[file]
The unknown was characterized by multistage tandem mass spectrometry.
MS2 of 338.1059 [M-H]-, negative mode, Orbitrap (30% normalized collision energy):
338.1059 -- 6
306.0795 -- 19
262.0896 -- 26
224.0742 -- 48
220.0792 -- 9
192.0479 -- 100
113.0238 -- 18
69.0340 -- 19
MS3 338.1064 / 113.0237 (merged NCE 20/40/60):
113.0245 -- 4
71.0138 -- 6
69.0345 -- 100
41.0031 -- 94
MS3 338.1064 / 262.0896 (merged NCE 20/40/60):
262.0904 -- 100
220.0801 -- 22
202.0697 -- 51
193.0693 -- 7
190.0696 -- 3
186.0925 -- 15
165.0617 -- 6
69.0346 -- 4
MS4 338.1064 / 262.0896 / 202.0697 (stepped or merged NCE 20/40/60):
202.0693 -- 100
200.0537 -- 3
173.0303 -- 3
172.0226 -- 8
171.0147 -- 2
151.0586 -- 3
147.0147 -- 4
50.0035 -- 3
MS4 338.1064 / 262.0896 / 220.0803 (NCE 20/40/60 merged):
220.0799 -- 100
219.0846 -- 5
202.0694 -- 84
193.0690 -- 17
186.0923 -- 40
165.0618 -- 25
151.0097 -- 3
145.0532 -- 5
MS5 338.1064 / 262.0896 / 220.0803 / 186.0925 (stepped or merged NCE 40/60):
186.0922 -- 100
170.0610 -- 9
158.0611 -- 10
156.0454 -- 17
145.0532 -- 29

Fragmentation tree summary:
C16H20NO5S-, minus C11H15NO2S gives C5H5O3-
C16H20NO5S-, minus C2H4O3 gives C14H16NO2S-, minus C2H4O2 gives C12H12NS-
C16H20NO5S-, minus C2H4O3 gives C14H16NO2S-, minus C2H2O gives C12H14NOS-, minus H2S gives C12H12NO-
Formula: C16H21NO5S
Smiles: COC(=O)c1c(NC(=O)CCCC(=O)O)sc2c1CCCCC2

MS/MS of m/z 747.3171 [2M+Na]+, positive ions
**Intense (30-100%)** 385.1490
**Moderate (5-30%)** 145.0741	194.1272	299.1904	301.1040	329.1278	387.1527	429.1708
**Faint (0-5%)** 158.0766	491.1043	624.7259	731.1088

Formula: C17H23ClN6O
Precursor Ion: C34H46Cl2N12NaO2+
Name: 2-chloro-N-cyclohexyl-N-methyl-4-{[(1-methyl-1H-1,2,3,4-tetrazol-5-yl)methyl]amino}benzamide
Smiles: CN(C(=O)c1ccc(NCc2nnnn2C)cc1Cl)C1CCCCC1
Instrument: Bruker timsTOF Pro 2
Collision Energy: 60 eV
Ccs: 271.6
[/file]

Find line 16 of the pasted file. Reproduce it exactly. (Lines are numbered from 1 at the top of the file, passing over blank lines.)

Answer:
MS3 338.1064 / 262.0896 (merged NCE 20/40/60):